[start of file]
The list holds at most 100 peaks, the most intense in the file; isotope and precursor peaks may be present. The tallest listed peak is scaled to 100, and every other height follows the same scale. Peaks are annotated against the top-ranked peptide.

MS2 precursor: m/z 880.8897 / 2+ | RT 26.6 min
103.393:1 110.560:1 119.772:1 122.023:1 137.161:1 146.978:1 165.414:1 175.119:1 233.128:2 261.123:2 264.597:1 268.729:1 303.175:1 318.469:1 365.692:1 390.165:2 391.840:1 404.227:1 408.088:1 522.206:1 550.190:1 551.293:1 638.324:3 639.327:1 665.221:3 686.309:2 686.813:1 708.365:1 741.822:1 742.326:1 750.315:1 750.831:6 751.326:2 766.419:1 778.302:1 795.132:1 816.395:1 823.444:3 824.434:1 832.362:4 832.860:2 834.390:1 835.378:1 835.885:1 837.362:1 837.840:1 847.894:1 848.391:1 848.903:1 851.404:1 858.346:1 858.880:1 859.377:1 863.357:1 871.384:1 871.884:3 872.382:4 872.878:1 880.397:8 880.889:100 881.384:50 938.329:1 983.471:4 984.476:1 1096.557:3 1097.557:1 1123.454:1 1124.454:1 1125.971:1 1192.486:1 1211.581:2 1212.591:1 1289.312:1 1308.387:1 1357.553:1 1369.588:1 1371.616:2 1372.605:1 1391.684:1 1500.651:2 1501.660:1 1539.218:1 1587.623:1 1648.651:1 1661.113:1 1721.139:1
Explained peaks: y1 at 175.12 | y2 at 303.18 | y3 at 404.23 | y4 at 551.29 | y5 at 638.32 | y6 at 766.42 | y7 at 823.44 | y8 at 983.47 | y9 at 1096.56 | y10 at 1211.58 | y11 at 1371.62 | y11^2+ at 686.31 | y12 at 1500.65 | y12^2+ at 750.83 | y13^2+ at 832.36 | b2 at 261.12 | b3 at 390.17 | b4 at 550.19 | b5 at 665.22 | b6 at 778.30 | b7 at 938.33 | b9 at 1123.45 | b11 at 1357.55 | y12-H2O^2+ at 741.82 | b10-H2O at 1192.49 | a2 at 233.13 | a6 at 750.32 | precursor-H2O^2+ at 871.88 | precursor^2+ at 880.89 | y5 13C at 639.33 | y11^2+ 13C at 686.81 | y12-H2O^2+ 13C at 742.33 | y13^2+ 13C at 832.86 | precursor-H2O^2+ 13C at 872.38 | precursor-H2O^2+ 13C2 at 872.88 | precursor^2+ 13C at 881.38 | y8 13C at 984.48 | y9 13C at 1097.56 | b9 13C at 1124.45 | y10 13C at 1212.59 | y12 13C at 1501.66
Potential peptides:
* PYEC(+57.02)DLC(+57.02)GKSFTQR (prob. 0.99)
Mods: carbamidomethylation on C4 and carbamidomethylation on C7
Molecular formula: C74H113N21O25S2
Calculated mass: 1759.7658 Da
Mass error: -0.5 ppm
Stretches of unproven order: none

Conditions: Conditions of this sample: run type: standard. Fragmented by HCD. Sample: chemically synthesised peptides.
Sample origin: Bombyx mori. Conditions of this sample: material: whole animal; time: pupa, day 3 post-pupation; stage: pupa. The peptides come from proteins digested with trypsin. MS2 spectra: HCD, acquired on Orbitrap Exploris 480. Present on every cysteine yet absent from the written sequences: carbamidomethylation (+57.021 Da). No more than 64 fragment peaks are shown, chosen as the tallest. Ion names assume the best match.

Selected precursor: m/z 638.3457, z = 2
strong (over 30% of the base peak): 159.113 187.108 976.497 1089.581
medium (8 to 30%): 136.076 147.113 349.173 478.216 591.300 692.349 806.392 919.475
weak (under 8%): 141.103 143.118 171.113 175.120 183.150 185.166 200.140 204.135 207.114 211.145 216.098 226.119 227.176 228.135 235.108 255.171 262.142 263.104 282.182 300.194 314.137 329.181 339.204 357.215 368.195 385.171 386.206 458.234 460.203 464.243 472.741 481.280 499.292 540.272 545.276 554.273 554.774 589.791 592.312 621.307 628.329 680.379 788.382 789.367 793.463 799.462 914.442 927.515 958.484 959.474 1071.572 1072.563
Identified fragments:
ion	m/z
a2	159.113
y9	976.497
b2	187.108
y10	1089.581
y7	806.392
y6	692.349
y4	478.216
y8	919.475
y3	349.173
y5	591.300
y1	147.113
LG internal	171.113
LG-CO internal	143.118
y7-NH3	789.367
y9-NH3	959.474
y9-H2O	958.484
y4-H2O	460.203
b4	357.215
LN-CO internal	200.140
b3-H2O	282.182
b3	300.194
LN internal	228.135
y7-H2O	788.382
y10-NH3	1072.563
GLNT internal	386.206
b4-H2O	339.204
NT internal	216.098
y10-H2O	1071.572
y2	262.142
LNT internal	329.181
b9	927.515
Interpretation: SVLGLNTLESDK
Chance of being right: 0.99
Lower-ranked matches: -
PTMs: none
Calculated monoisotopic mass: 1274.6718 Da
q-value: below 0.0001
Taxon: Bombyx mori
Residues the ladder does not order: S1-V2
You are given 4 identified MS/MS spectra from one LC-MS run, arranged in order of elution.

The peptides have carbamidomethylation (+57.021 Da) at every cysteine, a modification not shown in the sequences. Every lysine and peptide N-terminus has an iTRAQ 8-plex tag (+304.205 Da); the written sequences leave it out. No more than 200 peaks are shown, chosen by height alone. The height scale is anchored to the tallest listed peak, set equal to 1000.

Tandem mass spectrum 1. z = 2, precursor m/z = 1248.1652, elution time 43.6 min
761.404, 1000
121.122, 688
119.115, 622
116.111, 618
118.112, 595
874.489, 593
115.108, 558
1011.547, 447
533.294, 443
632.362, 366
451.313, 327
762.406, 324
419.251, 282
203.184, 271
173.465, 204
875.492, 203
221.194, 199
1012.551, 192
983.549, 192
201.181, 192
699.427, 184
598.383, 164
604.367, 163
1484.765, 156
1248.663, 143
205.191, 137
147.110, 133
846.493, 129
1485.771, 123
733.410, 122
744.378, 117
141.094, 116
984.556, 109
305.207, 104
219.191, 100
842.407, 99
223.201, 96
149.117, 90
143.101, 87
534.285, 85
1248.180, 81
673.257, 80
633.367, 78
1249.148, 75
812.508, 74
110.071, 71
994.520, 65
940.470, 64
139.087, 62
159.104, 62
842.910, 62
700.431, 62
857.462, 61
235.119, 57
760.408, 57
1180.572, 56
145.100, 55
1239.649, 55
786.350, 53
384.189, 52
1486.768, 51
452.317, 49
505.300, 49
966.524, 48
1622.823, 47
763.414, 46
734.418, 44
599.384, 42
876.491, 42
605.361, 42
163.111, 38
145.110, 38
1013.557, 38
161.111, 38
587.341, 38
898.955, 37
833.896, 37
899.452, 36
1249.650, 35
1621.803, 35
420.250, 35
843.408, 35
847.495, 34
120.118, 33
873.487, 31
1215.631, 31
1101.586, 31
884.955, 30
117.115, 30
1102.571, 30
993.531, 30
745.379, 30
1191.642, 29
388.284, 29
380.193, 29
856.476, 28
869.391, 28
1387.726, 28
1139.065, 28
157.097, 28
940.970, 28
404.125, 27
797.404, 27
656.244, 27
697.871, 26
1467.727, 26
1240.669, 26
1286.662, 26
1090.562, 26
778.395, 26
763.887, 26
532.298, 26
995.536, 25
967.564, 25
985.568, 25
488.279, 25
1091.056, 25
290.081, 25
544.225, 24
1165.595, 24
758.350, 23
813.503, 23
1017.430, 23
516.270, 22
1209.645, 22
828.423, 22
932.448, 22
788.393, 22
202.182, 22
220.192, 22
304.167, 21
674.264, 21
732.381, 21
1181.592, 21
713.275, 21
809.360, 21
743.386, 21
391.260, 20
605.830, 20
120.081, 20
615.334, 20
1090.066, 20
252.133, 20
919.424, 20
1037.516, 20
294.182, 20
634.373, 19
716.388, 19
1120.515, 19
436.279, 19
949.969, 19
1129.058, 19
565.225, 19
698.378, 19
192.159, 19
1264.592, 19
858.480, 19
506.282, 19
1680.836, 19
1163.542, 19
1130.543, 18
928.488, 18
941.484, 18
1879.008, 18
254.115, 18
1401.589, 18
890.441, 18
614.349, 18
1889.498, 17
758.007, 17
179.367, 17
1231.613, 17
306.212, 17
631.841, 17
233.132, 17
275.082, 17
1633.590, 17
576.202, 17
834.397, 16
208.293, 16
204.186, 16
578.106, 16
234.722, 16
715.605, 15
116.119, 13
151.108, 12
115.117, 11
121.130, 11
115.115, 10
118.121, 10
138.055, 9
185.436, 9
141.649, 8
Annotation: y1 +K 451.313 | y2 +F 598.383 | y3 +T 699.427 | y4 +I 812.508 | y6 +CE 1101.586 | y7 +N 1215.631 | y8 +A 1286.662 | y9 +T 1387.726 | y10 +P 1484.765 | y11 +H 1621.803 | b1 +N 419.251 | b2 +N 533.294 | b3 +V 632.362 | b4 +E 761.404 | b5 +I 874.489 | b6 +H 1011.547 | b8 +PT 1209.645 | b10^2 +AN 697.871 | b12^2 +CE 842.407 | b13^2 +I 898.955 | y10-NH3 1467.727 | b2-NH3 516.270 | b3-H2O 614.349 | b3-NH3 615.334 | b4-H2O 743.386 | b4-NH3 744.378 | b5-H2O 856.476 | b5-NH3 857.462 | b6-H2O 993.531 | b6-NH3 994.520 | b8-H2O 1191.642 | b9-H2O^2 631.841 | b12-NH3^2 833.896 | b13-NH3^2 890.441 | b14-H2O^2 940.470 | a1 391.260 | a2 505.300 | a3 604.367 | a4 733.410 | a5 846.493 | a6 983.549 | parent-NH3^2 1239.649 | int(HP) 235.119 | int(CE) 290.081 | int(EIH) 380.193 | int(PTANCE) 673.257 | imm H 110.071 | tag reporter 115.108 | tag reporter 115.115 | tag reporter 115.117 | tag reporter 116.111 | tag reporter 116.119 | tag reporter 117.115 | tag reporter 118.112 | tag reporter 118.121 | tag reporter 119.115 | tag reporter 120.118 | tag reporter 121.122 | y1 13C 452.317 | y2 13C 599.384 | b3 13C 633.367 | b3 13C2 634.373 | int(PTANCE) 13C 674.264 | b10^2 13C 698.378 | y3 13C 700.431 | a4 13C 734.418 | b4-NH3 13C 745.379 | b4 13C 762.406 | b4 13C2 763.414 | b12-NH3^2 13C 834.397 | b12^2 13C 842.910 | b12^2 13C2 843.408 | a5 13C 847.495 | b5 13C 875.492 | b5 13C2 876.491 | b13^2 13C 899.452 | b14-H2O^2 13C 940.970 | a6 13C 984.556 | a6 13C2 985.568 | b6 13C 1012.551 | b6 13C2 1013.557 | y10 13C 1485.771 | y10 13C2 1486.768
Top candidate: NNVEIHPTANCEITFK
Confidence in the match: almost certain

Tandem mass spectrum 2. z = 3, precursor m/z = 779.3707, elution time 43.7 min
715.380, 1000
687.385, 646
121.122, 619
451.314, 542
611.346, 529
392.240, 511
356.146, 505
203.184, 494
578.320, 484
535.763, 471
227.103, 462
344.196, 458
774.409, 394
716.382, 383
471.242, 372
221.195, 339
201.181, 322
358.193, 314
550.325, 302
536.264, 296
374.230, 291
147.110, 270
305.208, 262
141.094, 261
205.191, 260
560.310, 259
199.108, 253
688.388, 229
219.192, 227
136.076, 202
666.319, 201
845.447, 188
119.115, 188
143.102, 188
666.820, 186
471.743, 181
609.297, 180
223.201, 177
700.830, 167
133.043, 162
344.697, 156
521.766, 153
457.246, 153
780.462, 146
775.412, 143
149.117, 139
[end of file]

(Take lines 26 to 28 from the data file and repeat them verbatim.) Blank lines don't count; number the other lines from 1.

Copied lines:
y4	478.216
y8	919.475
y3	349.173